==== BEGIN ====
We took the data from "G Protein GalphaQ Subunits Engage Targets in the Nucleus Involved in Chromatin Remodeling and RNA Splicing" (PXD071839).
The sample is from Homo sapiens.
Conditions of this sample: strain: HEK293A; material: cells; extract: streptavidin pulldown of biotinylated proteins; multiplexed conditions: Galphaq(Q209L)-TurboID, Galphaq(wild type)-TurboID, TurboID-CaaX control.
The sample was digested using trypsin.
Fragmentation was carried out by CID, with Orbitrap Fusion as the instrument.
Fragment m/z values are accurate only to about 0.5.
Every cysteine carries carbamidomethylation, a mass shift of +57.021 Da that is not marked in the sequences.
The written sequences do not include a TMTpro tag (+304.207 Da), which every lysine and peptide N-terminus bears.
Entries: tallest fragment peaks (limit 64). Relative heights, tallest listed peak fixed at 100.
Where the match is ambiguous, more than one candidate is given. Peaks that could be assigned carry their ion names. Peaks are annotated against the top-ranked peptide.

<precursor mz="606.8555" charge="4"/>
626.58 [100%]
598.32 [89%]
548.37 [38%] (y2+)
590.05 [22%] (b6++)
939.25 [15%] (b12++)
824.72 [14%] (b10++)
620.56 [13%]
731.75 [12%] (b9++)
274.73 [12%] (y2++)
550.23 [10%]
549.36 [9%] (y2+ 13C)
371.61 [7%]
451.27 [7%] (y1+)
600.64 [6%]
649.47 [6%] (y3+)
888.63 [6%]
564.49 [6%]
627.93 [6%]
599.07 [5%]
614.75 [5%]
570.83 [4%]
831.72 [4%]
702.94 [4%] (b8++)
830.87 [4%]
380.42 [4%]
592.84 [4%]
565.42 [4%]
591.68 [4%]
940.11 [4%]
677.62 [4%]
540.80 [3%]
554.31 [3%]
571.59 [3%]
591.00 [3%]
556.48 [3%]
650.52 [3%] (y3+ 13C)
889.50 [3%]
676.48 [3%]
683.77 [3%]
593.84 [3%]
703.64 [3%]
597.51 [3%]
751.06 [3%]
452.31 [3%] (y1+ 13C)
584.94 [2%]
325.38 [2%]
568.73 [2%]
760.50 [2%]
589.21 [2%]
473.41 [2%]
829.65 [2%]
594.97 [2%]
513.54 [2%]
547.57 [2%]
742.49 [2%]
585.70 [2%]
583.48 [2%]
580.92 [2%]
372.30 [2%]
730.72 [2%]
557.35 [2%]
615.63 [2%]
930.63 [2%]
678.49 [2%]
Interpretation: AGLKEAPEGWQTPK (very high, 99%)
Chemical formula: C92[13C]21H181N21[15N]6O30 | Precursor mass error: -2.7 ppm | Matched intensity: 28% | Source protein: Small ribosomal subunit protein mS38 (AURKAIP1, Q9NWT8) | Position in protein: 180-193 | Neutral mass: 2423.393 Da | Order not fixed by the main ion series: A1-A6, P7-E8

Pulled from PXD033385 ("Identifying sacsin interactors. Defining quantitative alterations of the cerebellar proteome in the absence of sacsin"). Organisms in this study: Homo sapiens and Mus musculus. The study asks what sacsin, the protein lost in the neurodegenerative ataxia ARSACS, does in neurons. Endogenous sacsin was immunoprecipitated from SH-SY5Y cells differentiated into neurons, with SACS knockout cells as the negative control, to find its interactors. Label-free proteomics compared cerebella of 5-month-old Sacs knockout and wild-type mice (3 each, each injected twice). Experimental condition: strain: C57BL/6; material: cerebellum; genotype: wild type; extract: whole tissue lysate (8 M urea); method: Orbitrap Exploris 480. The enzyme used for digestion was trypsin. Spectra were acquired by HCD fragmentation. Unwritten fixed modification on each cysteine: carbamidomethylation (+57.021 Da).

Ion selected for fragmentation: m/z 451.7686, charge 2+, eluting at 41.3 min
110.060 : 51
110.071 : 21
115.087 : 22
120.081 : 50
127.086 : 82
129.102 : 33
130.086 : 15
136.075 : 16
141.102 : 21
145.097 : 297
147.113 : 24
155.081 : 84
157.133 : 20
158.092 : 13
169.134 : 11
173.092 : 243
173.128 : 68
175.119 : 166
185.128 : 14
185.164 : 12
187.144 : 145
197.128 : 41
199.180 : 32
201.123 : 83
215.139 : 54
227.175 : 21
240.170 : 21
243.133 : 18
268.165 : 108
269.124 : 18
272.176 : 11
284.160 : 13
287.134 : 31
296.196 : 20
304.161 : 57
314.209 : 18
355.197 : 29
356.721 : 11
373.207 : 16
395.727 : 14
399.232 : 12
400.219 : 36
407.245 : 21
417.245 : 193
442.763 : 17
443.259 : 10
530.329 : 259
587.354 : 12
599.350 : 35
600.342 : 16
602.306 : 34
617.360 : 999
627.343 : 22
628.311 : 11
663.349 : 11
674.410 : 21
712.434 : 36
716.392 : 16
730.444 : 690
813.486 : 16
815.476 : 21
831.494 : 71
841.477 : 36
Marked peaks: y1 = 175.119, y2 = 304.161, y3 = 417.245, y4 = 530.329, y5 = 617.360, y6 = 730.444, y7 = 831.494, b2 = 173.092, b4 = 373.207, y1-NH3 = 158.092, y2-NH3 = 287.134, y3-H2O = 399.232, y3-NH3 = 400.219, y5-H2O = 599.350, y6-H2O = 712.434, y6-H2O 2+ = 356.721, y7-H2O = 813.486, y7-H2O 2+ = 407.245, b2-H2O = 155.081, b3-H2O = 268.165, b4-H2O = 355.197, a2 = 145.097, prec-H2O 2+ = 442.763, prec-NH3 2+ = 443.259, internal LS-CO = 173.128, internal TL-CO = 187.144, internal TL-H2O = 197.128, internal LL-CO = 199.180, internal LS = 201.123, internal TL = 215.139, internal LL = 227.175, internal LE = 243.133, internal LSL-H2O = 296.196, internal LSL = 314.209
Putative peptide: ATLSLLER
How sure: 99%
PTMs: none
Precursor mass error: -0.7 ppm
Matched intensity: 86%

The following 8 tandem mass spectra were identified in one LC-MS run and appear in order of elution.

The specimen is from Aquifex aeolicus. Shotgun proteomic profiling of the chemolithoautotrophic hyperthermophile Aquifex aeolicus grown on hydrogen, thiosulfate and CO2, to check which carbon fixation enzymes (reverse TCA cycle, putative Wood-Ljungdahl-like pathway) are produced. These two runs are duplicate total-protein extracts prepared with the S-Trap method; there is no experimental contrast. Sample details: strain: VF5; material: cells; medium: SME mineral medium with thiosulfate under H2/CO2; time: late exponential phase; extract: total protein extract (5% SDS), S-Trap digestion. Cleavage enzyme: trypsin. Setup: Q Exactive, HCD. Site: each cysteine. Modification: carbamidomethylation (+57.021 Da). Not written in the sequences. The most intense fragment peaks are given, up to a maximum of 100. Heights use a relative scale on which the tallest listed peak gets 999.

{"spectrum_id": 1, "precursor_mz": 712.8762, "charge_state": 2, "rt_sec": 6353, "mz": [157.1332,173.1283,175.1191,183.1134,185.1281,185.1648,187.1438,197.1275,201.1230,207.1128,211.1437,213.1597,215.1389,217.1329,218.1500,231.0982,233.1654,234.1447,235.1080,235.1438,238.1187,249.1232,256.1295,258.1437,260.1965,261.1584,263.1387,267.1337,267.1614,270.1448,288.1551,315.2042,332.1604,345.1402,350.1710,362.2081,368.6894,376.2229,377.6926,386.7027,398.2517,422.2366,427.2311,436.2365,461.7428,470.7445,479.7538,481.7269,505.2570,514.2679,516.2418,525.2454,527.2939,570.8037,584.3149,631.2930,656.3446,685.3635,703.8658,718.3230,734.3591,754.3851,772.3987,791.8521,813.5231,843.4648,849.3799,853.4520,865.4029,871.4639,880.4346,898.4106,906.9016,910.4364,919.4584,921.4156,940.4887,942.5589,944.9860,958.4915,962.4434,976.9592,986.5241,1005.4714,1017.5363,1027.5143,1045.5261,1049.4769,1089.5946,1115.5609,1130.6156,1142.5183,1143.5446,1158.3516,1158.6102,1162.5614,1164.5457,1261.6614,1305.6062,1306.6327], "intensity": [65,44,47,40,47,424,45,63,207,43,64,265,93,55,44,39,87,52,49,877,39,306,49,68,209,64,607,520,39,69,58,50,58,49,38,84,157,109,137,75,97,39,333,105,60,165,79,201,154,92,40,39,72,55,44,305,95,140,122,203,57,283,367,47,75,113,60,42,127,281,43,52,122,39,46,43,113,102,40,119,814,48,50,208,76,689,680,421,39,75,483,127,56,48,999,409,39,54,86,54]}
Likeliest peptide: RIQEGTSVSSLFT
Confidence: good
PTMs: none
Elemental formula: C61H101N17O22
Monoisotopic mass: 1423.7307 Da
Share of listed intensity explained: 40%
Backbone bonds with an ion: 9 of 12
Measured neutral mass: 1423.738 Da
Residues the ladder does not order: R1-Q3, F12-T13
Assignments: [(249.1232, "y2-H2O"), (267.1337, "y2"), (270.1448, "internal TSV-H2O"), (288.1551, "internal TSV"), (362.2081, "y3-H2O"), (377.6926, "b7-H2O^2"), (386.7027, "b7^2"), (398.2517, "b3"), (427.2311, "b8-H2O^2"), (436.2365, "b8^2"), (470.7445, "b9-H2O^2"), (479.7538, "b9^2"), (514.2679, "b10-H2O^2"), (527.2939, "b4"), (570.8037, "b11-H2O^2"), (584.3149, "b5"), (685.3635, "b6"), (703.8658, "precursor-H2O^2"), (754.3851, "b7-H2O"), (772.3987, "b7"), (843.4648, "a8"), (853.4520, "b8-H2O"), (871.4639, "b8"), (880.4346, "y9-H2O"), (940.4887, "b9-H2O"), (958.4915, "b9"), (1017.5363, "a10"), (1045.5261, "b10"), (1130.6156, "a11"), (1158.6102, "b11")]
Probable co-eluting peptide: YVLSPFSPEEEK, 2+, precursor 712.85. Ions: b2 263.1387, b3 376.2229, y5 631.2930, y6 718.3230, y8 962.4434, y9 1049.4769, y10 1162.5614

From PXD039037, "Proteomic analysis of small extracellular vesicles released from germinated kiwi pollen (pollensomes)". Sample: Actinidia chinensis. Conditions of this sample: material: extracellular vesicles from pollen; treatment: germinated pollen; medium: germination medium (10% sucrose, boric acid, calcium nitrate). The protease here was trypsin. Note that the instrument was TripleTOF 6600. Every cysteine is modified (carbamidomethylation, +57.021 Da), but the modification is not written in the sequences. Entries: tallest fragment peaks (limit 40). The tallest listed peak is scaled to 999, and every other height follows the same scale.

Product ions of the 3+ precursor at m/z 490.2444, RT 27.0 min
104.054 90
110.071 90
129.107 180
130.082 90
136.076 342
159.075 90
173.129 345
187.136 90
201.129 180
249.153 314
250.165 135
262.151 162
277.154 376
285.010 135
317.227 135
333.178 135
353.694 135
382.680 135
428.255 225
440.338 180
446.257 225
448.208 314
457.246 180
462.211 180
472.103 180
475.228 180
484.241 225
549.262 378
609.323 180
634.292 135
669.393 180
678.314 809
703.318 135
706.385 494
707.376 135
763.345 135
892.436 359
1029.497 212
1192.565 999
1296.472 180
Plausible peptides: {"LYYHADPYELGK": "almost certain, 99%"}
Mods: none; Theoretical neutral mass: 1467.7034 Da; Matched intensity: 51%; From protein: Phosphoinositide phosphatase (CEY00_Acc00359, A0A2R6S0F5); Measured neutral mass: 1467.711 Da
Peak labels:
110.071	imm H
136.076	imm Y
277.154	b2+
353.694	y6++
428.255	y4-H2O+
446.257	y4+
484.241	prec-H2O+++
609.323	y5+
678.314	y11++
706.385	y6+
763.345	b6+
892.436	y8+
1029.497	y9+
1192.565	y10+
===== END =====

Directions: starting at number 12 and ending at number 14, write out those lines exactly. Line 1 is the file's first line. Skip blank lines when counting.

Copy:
626.58 [100%]
598.32 [89%]
548.37 [38%] (y2+)